Is $6.40 really the price?

Milk prices beyond the $6.40 headline

UPDATED
News
CORRECTION: The Milk2Market calculator originally returned a price of $6.51/kgMS if the "medium flat" farm was supplying Saputo under its south agreement but the correct price is $6.38/kgMS and the large flat farm would receive $6.61/kgMS, not $6.75/kgMS.

CORRECTION: The Milk2Market calculator originally returned a price of $6.51/kgMS if the "medium flat" farm was supplying Saputo under its south agreement but the correct price is $6.38/kgMS and the large flat farm would receive $6.61/kgMS, not $6.75/kgMS.

Aa

While Bega, Fonterra and Saputo have all announced a $6.40 a kilogram of milk solids price, the Milk2Market calculator illustrates the stark differences farmers can expect to be paid.

Aa

While Bega, Fonterra and Saputo have all announced a $6.40 a kilogram of milk solids price, the Milk2Market calculator illustrates the stark differences farmers can expect to be paid.

The range of incentives on offer as part of standard milk supply agreements meant even neighbouring farms supplying the same processor could receive quite different prices.

And comparing different processor offerings was far from straightforward, Milk2Market general manager Richard Lange said.

"It was tricky 10 years ago, it was tricky two years ago, and it's still tricky, but at least now the mandatory code has forced companies to publish their offers," Mr Lange said.

In response, Milk2Market makes a calculator comparing up to 68 milk supply contracts offered by processors across Australia freely available to farmers.

"It's our contribution and our way of building our network in the dairy industry and supporting the dairy industry," he said.

The dairy code of conduct's requirement for every farmer to sign a contract with their processor had brought added urgency this year.

"The period since June 1 has been very intense," Mr Lange said.

"I hope they'll release that pressure in subsequent years because, with the cooling off period, you really only have two weeks to sign up and then to be sure you're going to start that on July 1."

He thought next year would be easier, since the contracts would be more familiar to all parties and longer-term contracts would not be up for renewal.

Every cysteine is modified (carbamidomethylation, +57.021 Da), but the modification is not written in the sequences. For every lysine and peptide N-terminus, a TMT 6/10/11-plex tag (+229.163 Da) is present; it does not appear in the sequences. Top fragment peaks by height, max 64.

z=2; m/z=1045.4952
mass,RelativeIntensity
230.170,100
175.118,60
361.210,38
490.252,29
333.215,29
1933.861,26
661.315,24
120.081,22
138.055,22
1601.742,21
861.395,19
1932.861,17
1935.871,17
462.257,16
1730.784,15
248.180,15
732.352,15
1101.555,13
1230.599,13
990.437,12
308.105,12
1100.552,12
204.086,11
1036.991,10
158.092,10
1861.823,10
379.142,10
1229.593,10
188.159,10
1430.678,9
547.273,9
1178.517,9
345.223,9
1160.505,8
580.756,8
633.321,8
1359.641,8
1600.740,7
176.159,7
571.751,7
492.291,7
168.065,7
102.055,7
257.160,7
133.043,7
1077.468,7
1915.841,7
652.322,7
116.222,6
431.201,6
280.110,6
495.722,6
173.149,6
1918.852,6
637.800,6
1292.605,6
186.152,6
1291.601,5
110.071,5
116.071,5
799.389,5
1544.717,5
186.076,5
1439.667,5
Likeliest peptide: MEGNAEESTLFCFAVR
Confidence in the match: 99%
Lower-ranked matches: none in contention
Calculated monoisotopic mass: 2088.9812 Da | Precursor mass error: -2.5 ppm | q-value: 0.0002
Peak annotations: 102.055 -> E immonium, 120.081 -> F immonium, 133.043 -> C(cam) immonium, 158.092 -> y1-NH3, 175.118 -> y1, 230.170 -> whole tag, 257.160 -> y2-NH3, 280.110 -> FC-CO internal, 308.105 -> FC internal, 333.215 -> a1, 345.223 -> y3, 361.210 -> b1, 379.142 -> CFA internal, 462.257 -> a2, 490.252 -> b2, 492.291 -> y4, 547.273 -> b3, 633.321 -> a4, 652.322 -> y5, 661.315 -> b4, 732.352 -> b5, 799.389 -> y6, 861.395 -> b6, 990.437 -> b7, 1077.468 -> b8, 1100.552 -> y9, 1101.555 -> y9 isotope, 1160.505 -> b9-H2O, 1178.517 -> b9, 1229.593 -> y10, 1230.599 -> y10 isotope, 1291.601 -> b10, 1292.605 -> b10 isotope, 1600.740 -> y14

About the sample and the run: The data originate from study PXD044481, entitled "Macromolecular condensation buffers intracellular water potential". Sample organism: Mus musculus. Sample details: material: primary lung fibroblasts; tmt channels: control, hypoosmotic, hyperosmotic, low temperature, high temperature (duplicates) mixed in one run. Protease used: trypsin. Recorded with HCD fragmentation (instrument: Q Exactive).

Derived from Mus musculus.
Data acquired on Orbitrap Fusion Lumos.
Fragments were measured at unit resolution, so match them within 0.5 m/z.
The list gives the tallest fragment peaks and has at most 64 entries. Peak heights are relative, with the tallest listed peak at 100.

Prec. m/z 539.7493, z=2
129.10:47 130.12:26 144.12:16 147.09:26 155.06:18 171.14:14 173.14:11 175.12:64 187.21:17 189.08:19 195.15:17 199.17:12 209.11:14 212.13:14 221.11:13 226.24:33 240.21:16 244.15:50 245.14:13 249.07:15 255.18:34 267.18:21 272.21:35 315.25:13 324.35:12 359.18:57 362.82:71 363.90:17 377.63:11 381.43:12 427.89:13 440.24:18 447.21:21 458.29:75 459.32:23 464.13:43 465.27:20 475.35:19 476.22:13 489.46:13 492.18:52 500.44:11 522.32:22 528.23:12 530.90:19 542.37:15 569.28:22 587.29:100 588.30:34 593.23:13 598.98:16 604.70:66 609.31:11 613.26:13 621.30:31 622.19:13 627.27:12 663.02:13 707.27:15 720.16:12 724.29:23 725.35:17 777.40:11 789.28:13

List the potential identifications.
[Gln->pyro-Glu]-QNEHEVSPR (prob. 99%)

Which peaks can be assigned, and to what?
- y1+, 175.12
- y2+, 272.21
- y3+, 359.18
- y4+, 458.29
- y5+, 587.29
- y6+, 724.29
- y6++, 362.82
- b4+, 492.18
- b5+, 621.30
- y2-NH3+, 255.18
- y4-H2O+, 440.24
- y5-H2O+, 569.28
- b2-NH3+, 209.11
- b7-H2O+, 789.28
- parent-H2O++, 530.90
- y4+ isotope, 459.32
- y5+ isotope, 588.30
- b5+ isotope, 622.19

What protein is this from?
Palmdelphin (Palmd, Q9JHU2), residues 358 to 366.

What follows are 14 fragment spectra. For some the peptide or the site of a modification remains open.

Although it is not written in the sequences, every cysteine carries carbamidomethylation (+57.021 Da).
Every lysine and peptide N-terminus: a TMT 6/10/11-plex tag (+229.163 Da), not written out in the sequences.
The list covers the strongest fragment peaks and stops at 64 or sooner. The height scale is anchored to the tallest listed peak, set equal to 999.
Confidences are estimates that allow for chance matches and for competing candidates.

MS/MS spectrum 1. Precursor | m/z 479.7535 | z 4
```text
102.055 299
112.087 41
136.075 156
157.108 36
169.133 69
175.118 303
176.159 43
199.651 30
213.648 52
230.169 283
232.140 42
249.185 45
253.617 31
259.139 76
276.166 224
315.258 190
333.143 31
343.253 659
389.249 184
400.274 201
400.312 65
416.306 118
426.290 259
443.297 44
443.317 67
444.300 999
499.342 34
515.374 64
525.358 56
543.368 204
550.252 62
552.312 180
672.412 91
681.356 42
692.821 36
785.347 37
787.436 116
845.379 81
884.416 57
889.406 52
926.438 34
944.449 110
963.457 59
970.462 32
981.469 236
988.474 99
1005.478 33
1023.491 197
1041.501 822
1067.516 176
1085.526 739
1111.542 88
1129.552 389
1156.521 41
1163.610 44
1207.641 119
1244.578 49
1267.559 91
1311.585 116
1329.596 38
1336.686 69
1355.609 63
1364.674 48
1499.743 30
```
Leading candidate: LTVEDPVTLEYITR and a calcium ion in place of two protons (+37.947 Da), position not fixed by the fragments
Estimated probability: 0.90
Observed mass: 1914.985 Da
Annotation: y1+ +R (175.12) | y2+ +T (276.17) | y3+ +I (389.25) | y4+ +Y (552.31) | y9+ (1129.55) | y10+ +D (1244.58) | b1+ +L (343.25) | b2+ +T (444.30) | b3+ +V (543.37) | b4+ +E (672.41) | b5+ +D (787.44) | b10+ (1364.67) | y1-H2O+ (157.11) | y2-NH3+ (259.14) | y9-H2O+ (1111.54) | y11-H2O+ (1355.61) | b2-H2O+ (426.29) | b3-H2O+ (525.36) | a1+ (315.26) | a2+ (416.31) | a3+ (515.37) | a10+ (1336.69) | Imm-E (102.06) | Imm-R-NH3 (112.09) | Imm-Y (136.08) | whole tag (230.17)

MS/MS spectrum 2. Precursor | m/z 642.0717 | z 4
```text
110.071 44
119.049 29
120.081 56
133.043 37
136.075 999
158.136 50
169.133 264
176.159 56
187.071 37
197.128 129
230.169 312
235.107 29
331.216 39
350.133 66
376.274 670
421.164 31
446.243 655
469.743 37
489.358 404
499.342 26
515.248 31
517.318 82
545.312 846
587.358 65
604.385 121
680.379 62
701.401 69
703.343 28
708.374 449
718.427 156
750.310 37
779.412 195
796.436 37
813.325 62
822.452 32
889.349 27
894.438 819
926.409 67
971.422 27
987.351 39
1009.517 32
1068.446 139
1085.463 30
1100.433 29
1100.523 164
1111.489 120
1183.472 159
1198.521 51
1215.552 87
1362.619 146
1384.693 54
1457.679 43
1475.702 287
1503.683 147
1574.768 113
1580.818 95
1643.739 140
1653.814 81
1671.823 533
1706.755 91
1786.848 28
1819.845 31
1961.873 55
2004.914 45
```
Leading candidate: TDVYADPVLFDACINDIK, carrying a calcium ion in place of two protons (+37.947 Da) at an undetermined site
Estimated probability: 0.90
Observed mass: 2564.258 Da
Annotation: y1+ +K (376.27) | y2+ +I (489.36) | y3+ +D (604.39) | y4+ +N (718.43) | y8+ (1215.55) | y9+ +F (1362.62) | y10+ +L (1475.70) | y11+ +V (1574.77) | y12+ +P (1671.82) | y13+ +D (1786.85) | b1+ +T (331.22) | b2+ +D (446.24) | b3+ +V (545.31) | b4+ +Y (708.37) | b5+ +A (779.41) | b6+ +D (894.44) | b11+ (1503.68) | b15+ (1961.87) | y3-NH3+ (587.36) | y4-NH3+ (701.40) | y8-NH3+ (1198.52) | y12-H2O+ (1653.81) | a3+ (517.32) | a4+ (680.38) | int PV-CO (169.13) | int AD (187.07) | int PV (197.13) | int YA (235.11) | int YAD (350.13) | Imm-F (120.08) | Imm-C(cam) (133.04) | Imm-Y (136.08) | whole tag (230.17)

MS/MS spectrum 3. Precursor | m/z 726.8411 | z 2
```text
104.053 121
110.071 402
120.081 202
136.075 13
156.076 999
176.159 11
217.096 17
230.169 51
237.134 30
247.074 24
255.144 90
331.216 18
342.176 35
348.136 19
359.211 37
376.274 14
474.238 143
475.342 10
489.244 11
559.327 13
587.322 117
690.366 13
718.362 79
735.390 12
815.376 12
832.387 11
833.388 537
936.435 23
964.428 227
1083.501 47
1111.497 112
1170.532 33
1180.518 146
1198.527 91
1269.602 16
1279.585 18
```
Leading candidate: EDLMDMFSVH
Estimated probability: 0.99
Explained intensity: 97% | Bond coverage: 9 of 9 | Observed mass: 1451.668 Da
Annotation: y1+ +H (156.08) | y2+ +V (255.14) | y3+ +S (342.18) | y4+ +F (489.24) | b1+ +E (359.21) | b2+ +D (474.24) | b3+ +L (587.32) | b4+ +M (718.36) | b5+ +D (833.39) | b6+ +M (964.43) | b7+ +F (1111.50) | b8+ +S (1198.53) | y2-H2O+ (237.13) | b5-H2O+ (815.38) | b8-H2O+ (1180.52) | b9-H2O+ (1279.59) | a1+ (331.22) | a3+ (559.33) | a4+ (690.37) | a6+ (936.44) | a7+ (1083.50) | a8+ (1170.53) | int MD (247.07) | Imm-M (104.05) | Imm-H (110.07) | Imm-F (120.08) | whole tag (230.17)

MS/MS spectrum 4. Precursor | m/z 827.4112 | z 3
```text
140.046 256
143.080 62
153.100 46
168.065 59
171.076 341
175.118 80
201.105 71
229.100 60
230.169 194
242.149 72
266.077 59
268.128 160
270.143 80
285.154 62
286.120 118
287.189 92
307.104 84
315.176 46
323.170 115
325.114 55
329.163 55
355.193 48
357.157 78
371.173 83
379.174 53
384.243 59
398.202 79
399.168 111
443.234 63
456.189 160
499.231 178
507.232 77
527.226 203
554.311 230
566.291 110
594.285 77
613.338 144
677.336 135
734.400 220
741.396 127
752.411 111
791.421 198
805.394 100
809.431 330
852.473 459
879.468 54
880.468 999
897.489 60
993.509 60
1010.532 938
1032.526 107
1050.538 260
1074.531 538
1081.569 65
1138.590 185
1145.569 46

It was also possible to have shorter term contracts that did not all start on July 1.

"A lot companies are looking for a one-year exclusive agreement, that's for sure, because that's what they know and that's what they can plan for," Mr Lange said.

"I think some of the bigger companies are to be commended for offering only non-exclusive contracts and being confident in their pricing ... and that has been a very positive outcome."

While the code required processors to offer non-exclusive contracts, some were heavily discounted.

Fonterra, for example, offered 50 cents a kilogram of milk solids less for non-exclusive supply but Mr Lange said that, in time, those disparities were likely to lessen.

"I don't think that's a sustainable model because the mandatory code enables split contracts, and as more and more people see the benefits of that, I think we'll see that difference competed away," he said.

Short-term contracts and non-exclusivity offered opportunities to trade milk on platforms like Milk2Market's exchange, Mr Lange said.

"Not all contracts have to start on July 1 ... as long as it's got a start and end date ... the milk exchange will be trading all through the year, not just at the start, so that'll relieve some pressure."

Have you signed up to Stock & Land's daily newsletter and breaking news emails? Register below to make sure you are up to date with everything that's important to Victorian agriculture.

Aa

From the front page

Sponsored by